Power for All
AdvertisementPower is critical for economic development and human progress. It has a bearing on not only economic growth but also the standard of living within a nation. The government’s plan of ‘Power for All’ seems to be taking shape with the government going in for a detailed assessment of requirements within the power sector for each of the states. The exercise is slated to get over by December. Four points are critical for ensuring that India ensures adequate power supply for its citizens over the next five years.
First, as the
Second, is with respect to generation. The plan of the present government is to increase the generation capacity from roughly 1.1 trillion units at present to 2 trillion units till 2019. It would require massive investments in generation capacity over the next five years. For that, the requirement assessment of each state becomes necessary. It also becomes imperative to look at more sustainable ways of generating electricity. Focus on renewable sources that are sustainable like solar, wind, tidal, nuclear, etc. for each state can be looked upon as a strategy for improving generation capacity. It will also make India's path to development more environmentally friendly.
Third is the problem of access. At present, roughly 280 million people in India do not have access to power. The per capita consumption levels in India are one of the lowest in the world with per capita consumption of 940 KWh compared to China’s 4000 KWh and developed nations average of around 15000 KWh. A large problem of access is also due to troubled internal conditions as well as people residing in areas where a conventional grid is unfeasible. Searching for off grid solutions can be helpful as a strategy here. Though the conventional figures for rural electrification point out that roughly 95% of rural areas are electrified, it begs the question what does rural electrification mean? Does it mean distribution infrastructure/ access or actual 24*7 supply? If it means actual 24*7 supply, this figure would indeed be much less. It is because even in urban agglomerations like Gurgaon one finds frequent power cuts, in rural areas these would be equivalent if not higher.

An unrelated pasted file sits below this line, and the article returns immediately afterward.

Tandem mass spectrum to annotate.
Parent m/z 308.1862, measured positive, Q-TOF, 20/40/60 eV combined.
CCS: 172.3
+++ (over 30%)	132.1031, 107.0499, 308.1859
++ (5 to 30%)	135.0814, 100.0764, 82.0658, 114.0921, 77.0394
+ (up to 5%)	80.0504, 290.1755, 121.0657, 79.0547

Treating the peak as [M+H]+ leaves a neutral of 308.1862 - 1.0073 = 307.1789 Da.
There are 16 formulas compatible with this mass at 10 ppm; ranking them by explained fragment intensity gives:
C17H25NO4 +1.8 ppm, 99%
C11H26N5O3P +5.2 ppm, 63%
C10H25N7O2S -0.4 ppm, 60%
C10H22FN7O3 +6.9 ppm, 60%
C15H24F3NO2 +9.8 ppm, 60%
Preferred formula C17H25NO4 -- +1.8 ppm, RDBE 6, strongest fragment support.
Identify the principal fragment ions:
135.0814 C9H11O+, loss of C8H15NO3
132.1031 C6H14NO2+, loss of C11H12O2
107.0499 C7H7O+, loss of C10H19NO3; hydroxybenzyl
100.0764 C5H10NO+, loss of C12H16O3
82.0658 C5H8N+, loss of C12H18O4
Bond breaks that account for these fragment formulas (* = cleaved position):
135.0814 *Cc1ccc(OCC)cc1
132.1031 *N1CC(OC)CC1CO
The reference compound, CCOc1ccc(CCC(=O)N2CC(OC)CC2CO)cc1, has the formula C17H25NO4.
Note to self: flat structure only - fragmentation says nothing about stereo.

Fourth, with respect to downstream consumption and business viability the distribution sector has been pathetic. The lack of dues collection, as well as political interference in the functioning of State Electricity Boards (SEB's) and Distribution Companies (DISCOMs), has ensured that the distribution sector is under extreme financial stress at present. The debt levels of approximately Rs. 3 trillion and accumulated losses of Rs. 2.5 trillion point to the woes of AT&C losses, power thefts, inadequate metering, subsidized/free power, dilapidated network and poor recovery of dues. The government is well advised to look into these and find solutions in a time bound manner. Institutional reforms are needed to get over some of these problems.
If power is to be made universally accessible, one should start with tariff collections being reflective of the cost of production of electricity. Else politics will once again trump economics and the plan for 24*7 power for all will remain an elusive dream even in 2019.
(The article is co-authored with Vikash Jha, Intern at the Institute for Competitiveness, India. Amit Kapoor is Chair, Institute for Competitiveness & Editor of Thinkers. The views expressed are personal. Amit can be reached at firstname.lastname@example.org and tweets @kautiliya)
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